Heitler credited each side for presenting “well-reasoned, thoughtful” arguments, but granted Weitz & Luxenberg’s motion for punitive damages on a case-by-case basis, stating that the amended CMO will continue to govern all NYCAL proceedings.

“I therefore hold that pursuant to CMO XVII, following notice and a hearing, the deferral of counts for punitive damages in NYCAL cases is lifted, and CMO XVII shall be deemed modified as hereinafter set forth,” Heitler wrote. “As such plaintiffs are no longer barred from applying to the NYCAL trial judges for permission to seek punitive damages.”

The modified section reads:

“Applications for permission to charge the jury on the issue of punitive damages shall be made on a case by case basis to the Judge presiding over the trial(s) of the action(s) at issue, who shall determine such application(s) in his or her discretion and in accordance with the particular trial schedule established by such Judge. Such applications shall be made at the conclusion of the evidentiary phase of the trial upon notice to the affected defendant(s), to which such defendant(s) shall have an opportunity to respond. Should the trial Judge, in his or her discretion, permit such charge, and the jury determines that punitive damages are warranted, the trial Judge shall hold a separate trial before the same jury solely on the issue of the amount of punitive damages to be awarded.”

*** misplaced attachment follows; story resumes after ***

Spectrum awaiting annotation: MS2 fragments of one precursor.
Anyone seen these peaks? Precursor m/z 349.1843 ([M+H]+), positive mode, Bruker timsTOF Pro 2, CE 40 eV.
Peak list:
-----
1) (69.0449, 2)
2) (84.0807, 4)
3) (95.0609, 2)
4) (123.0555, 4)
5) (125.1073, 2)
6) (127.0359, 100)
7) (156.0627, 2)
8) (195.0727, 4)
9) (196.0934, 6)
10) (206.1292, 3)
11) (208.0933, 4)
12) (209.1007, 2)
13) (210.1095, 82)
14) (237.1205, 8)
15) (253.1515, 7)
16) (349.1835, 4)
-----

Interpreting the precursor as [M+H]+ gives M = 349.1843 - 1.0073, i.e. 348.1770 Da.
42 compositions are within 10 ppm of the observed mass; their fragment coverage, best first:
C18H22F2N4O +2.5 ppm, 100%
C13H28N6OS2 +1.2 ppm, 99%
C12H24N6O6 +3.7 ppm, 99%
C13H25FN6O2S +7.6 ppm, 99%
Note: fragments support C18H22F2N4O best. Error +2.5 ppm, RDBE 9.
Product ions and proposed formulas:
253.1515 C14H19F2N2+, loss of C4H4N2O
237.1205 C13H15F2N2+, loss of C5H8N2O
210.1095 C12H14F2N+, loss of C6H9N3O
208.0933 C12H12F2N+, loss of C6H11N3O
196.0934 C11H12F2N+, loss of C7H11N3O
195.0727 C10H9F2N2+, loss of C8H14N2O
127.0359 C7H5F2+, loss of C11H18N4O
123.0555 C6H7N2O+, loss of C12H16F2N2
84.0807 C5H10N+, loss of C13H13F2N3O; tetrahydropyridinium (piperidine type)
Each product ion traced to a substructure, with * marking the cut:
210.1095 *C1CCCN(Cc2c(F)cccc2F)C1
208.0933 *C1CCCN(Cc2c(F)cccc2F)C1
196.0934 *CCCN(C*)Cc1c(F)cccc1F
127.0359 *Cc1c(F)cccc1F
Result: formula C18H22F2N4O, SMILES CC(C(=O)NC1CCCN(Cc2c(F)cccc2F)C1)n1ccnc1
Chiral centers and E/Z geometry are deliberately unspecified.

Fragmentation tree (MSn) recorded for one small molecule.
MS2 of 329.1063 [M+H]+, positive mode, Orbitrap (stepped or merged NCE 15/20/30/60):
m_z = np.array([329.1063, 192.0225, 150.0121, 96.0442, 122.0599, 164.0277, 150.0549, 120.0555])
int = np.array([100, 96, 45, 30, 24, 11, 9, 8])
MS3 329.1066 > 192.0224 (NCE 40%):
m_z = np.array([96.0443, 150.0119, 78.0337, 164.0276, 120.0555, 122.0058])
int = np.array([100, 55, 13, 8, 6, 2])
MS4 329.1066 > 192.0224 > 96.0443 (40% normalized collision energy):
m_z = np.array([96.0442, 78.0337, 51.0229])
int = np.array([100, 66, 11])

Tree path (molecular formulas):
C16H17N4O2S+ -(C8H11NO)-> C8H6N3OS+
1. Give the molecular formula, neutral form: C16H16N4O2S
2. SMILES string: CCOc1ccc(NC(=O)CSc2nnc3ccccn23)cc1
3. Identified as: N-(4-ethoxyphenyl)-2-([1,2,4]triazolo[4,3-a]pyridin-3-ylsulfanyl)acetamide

Heitler further determined that New York law requires NYCAL plaintiffs to have the same opportunities to seek punitive awards as any other plaintiff in the state, which must be applied equally.

In response, she acknowledges that punitive damages are typically accepted in New York courtrooms when the wrongdoing was deliberate “and has a character of outrage frequently associated with crime.”

However, Heitler made it clear that she expects plaintiffs to use their new tool ethically.

“While plaintiffs have evinced their intention not to abuse this opportunity, it is appropriate for the court to caution the plaintiffs’ bar not to overstep this permission by attempting to seek punitive damages indiscriminately,” Heitler wrote. “Punitive damages should only be sought in the most serious cases to correct for the most egregious conduct, and must present a valid reference to corrective action.”